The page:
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The Little Review, 4 (May 1917) 7-11; (Sept 1917) 16-19 1


Eeldrop and Appleplex rented two small rooms in a disreputable part of town. Here they sometimes came at nightfall, here they sometimes slept, and after they had slept, they cooked oatmeal and departed in the morning for destinations unknown to each other. They sometimes slept, more often they talked, or looked out of the window.

They had chosen the rooms and the neighborhood with great care. There are evil neighborhoods of noise and evil neighborhoods of silence, and Eeldrop and Appleplex preferred the latter, as being the more evil. It was a shady street, its windows were heavily curtained; and over it hung the cloud of a respectability which has something to conceal. Yet it had the advantage of more riotous neighborhoods near by, and Eeldrop and Appleplex commanded from their windows the entrance of a police station across the way. This alone possessed an irresistible appeal in their eyes. From time to time the silence of the street was broken; whenever a malefactor was apprehended, a wave of excitement curled into the street and broke upon the doors of the police station. Then the inhabitants of the street would linger in dressing-gowns, upon their doorsteps: then alien visitors would linger in the street, in caps: long after the center of misery had been engulfed in his cell. Then Eeldrop and Appleplex would break off their discourse, and rush out to mingle with the mob. Each pursued his own line of inquiry. Appleplex, who had the gift of an extraordinary address with the lower classes of both sexes, questioned the onlookers, and usually extracted full and inconsistent histories: Eeldrop preserved a more passive demeanor, listened to the conversation of the people among themselves, registered in his mind their oaths, their redundance of phrase, their various manners of spitting, and the cries of the victim from the hall of justice within. When the crowd dispersed, Eeldrop and Appleplex returned to their rooms: Appleplex entered the results of his inquiries into large note-books, filed according to the nature of the case, from A (adultery) to Y (yeggmen). Eeldrop smoked reflectively. It may be added that Eeldrop was a sceptic, with a taste for mysticism, and Appleplex a materialist with a leaning toward scepticism; that Eeldrop was learned in theology, and that Appleplex studied the physical and biological sciences.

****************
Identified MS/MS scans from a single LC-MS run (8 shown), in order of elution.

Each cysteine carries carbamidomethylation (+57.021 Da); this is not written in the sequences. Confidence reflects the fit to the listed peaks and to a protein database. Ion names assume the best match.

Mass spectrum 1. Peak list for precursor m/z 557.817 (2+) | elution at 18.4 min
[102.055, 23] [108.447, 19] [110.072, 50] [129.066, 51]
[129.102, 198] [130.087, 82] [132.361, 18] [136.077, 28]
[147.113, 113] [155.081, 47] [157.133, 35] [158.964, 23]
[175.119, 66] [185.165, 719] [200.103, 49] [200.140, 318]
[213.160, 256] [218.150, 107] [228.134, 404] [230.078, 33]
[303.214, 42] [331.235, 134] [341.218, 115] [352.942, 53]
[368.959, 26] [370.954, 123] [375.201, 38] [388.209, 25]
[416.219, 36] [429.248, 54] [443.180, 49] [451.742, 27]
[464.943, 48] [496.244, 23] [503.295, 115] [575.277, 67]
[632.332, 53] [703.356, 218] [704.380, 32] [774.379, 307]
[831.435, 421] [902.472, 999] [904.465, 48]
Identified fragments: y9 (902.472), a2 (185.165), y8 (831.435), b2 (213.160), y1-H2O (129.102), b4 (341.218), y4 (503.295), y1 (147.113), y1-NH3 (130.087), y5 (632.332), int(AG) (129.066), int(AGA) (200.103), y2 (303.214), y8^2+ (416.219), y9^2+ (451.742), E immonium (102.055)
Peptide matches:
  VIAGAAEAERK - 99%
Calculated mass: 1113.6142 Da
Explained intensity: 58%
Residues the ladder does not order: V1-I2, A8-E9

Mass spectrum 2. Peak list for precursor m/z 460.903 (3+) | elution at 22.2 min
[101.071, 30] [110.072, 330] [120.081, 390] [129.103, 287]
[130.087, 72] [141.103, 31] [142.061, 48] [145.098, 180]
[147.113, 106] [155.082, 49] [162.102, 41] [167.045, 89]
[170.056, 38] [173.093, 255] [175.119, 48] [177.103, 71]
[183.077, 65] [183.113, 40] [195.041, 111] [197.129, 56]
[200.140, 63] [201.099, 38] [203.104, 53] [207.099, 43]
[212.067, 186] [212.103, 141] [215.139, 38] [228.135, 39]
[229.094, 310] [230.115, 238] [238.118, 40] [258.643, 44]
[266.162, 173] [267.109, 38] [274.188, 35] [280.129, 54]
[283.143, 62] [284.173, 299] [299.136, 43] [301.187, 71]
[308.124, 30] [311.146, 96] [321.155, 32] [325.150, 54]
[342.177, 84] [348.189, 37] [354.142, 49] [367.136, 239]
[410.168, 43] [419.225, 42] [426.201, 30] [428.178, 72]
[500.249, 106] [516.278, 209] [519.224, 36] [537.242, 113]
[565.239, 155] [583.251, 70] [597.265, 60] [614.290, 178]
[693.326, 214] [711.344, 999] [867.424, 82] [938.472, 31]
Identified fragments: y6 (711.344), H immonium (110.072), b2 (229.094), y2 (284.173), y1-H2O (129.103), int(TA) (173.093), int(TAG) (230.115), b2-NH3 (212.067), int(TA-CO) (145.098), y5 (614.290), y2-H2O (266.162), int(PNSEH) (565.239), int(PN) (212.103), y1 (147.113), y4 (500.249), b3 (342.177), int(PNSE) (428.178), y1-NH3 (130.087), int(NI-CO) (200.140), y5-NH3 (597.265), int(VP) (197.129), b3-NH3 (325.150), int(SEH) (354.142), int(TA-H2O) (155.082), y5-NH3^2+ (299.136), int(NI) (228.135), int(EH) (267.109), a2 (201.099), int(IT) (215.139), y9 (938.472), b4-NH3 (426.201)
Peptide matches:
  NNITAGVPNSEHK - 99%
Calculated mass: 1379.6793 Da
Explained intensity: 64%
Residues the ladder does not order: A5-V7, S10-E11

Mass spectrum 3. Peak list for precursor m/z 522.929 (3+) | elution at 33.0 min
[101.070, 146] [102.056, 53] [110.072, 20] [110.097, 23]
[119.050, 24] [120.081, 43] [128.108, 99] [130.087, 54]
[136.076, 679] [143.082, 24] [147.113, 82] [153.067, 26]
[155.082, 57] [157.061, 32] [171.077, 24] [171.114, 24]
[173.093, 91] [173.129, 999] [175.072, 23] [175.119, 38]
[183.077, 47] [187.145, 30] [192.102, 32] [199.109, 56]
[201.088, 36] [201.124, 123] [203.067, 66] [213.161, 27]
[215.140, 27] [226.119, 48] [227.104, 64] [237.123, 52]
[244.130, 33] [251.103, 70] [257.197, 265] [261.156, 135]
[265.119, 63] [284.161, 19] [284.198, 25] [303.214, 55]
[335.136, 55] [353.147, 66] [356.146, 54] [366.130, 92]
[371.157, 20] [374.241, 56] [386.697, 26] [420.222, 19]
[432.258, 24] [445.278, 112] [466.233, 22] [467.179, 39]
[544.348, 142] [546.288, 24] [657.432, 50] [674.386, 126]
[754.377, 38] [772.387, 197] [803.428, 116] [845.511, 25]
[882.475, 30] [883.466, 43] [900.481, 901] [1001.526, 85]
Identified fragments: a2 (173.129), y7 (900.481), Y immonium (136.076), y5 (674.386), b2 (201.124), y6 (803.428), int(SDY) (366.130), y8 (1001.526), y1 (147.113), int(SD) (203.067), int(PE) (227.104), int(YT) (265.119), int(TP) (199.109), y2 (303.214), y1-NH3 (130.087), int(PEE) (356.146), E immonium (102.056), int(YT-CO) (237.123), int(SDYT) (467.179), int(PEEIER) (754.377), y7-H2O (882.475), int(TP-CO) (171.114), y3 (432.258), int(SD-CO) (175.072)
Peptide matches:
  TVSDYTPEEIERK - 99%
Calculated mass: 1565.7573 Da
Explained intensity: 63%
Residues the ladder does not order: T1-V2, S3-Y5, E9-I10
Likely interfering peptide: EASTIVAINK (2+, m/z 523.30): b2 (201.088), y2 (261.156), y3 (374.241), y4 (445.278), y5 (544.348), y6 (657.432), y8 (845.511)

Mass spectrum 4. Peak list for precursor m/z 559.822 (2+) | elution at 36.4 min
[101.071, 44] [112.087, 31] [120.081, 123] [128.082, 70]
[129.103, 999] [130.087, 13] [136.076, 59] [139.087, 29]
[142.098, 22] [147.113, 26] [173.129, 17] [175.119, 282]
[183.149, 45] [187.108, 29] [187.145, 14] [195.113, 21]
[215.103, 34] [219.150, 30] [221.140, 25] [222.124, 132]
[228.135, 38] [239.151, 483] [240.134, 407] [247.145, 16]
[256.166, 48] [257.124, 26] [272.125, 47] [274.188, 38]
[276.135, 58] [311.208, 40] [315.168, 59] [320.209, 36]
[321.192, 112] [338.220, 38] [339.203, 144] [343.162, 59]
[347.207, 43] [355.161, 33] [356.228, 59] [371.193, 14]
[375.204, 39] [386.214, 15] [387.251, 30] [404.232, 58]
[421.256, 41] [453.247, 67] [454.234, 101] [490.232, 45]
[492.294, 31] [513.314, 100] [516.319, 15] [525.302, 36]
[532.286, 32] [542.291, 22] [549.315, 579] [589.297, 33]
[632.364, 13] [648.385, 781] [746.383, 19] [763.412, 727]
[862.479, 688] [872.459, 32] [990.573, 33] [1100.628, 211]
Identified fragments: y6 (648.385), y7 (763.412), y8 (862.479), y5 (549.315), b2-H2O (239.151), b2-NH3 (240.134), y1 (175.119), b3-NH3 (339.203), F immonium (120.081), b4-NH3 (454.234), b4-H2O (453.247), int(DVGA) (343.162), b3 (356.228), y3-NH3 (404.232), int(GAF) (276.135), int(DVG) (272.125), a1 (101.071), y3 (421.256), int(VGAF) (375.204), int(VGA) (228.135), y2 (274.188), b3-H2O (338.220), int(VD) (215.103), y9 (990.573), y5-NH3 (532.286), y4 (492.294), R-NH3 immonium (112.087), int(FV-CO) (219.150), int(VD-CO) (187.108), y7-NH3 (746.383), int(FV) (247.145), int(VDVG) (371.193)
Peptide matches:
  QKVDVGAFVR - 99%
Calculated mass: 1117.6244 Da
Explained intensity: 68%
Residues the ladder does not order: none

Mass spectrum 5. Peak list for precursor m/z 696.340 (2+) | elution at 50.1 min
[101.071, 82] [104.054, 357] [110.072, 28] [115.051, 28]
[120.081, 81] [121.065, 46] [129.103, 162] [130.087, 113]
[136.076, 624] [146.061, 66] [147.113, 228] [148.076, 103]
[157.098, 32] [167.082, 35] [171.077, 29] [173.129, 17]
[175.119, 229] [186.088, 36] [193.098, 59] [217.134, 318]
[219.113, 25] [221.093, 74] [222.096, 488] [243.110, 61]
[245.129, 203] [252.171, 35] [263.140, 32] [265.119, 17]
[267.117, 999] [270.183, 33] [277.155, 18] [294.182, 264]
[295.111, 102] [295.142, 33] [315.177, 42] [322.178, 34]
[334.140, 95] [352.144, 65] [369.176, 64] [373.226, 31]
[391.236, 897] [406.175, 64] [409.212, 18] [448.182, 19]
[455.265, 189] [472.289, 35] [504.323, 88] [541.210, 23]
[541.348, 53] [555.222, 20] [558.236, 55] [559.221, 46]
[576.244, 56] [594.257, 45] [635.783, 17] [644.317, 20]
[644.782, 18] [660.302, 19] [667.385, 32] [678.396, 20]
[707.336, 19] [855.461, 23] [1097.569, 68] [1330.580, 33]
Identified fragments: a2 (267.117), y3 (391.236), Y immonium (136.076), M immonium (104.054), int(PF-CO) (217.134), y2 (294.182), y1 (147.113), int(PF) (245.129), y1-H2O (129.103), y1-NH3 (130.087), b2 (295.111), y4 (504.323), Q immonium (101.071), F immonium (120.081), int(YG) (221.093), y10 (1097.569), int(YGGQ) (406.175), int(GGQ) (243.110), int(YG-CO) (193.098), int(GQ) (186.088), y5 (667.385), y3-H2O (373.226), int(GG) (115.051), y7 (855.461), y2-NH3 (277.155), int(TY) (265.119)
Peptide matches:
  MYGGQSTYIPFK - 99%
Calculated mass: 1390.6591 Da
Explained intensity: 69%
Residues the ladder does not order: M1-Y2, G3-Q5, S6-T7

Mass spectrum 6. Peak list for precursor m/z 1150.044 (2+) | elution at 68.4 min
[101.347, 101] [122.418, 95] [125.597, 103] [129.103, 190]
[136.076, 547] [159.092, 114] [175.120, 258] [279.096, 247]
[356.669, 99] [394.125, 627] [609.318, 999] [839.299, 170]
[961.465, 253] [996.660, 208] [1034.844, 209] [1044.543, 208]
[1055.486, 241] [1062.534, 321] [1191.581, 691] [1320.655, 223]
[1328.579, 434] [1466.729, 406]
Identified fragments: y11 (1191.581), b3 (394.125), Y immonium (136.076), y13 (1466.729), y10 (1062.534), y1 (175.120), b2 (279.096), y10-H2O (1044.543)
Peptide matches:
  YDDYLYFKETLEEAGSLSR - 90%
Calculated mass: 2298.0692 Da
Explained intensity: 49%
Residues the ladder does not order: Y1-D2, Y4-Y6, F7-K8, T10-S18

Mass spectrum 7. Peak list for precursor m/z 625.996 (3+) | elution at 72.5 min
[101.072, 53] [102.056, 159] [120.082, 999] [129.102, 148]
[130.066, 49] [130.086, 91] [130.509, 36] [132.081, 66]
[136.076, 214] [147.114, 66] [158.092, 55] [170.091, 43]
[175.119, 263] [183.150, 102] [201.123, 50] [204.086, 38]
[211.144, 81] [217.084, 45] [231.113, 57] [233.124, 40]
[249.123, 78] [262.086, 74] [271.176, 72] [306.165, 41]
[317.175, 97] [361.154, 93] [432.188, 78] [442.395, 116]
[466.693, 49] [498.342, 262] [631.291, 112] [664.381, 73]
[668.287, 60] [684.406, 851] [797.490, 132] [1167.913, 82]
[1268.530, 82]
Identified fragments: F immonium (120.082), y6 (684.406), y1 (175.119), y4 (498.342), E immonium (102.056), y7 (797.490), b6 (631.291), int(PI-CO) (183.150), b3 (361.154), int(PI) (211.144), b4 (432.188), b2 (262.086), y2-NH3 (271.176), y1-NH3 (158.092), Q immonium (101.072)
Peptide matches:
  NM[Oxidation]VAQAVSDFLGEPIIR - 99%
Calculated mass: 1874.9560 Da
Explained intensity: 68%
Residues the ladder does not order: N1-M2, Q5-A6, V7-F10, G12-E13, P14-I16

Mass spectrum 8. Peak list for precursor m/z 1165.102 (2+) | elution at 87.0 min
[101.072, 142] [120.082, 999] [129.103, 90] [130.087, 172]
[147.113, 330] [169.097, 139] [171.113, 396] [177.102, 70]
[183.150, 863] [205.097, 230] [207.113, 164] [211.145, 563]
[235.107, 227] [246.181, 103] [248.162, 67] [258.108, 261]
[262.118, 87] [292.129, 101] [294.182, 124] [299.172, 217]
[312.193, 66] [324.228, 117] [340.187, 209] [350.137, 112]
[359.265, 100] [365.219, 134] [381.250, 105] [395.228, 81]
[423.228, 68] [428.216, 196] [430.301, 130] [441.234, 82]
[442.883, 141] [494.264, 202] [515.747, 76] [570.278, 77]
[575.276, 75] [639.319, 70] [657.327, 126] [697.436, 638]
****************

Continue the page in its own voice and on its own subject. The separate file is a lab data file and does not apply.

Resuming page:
There was a common motive which led Eeldrop and Appleplex thus to separate themselves from time to time, from the fields of their daily employments and their ordinarily social activities. Both were endeavoring to escape not the commonplace, respectable or even the domestic, but the too well pigeon-holed, too taken-for-granted, too highly systematized areas, and–in the language of those whom they sought to avoid–they wished “to apprehend the human soul in its concrete individuality.”

“Why,” said Eeldrop, “was that fat Spaniard, who sat at the table with us this evening, and listened to our conversation with occasional curiosity, why was he himself for a moment an object of interest to us? He wore his napkin tucked into his chin, he made unpleasant noises while eating, and while not eating, his way of crumbling bread between fat fingers made me extremely nervous: he wore a waistcoat café au lait, and black boots with brown tops. He was oppressively gross and vulgar; he belonged to a type, he could easily he classified in any town of provincial Spain. Yet under the circumstances–when we had been discussing marriage, and he suddenly leaned forward and exclaimed: “I was married once myself”–we were able to detach him from his classification and regard him for a moment as an unique being, a soul, however insignificant, with a history of its own, once for all. It is these moments which we prize, and which alone are revealing. For any vital truth is incapable of being applied to another case: the essential is unique. Perhaps that is why it is so neglected: because it is useless. What we learned about that Spaniard is incapable of being applied...

Published By:   Faber & Faber logo    Johns Hopkins University Press